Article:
Visit local financial institutions for small business loans in your community. If you need help locating a lender, let us know. We're here for you!

Each lender has their own requirements, but most applicants need a driver's license and Social Security card for identity verification. You also need tax returns, expense sheets and/or bank statements for income verification.

A business plan is another crucial document for your small business loan application. Make sure your business plan provides a detailed description of how you plan to spend the money, including what you're buying and how it benefits your company and its customers.

Contact our team at Lendzi, and we'll help review your documents. You can also find information about business plans on SBA.gov.

Wait until you have all your documents to submit your small business loan application. The approval process takes weeks, sometimes even months, and failing to provide an important document may further delay your application. Make sure your papers are clean and free of creases or ink smudges. Some lenders reject applications that are incomplete or illegible.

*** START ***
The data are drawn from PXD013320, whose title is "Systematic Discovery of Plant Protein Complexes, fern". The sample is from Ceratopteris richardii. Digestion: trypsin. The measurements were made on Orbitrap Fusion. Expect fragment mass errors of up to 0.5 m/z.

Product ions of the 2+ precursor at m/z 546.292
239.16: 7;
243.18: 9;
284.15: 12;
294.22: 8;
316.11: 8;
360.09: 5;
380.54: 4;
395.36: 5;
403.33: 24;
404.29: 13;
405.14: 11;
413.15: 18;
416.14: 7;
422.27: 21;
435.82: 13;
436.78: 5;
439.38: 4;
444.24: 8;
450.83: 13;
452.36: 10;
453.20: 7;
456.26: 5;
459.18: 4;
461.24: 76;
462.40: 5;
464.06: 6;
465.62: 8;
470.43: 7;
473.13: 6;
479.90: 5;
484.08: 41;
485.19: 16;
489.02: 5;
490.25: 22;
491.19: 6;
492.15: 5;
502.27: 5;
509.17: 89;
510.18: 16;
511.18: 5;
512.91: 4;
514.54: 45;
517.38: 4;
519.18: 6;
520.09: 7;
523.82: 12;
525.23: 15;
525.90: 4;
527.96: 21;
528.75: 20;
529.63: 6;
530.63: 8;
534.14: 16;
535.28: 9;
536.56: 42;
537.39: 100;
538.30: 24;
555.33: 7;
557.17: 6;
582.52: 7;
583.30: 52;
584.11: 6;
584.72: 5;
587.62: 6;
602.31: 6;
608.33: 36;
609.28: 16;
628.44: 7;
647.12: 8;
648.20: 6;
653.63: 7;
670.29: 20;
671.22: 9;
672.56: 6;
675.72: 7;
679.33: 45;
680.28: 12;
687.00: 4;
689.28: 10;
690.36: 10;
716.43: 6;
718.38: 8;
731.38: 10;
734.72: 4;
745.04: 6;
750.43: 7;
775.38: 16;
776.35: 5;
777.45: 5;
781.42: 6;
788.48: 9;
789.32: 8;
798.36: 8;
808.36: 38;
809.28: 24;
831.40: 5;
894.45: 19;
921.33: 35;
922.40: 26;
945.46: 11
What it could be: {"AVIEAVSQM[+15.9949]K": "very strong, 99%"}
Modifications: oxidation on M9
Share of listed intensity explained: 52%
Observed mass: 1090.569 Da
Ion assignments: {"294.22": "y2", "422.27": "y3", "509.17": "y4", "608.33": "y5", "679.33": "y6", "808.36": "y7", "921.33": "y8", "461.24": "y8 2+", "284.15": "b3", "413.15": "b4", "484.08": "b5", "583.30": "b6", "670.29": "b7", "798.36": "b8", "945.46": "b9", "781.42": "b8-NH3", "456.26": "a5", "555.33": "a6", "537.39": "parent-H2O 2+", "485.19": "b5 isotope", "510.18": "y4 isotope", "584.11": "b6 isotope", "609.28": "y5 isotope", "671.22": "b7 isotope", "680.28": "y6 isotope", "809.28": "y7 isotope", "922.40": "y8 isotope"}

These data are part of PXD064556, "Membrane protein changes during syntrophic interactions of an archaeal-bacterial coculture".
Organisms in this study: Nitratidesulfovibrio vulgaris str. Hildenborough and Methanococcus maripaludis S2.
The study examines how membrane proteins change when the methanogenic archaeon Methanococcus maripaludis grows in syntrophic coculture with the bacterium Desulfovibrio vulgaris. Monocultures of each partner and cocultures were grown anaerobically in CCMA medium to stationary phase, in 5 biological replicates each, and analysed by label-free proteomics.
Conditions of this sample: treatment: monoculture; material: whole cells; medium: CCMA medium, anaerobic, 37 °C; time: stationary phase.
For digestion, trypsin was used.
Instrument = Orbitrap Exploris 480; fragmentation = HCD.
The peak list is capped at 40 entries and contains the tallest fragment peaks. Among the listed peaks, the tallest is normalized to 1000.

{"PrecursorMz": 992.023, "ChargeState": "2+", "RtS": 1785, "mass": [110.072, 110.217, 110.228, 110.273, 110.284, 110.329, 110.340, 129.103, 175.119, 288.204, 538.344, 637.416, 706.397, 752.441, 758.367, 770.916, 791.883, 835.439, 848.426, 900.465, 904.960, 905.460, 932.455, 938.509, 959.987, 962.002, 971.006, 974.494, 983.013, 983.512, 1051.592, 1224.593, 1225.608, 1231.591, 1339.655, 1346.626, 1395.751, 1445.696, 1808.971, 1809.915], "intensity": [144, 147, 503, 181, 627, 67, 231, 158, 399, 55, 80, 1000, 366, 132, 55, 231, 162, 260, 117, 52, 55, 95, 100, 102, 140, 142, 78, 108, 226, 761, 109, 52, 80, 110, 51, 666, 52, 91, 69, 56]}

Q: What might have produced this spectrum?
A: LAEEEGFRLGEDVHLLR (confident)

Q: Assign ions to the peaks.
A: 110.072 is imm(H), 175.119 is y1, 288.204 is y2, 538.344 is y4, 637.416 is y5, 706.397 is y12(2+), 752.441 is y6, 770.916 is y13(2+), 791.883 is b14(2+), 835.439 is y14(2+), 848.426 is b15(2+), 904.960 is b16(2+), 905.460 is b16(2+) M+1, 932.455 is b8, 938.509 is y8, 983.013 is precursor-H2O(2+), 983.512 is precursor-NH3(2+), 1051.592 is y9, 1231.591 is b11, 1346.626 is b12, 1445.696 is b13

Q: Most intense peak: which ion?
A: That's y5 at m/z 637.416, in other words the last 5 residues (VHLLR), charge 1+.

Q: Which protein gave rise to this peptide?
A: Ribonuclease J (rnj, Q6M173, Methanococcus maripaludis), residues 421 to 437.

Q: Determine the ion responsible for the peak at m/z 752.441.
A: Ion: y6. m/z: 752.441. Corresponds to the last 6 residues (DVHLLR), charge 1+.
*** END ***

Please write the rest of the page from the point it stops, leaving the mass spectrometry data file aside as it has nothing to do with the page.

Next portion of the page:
Small business loans are available for women.

Small business loans are available for minorities.

Veterans can request small business loans for qualifying industries.

Numerous financial institutions, including credit unions, offer small business loans for customers. If you need help locating a credit union that provides these services, let us know.

SBA loans, also called government small business loans, are government-backed loans offered by commercial lenders. Commercial lenders work with the SBA, which provides a partial repayment guarantee. This helps new business owners and small business owners gain access to funds that they may not have otherwise received.

SBA is the acronym for the Small Business Administration. The SBA partners with other lenders rather than offering direct funds for small businesses. Exceptions may occur when business owners have been impacted by a natural disaster or similar crisis.

There are SBA loans for women, SBA loans for startups and SBA loans for nearly every industry. However, loans are typically not available for industries involving crude acts, religious practices, gambling or pyramid schemes.

Contact the lendzi team! We're happy to help you locate SBA lenders in your area. You can also review the list of lenders provided by the U.S. Small Business Administration. There are SBA lenders in nearly every part of the United States.

Loans are available for international startups. Some lenders require that you keep your business on U.S. soil, but you can sell products internationally. Loans are available for businesses that provide international sales.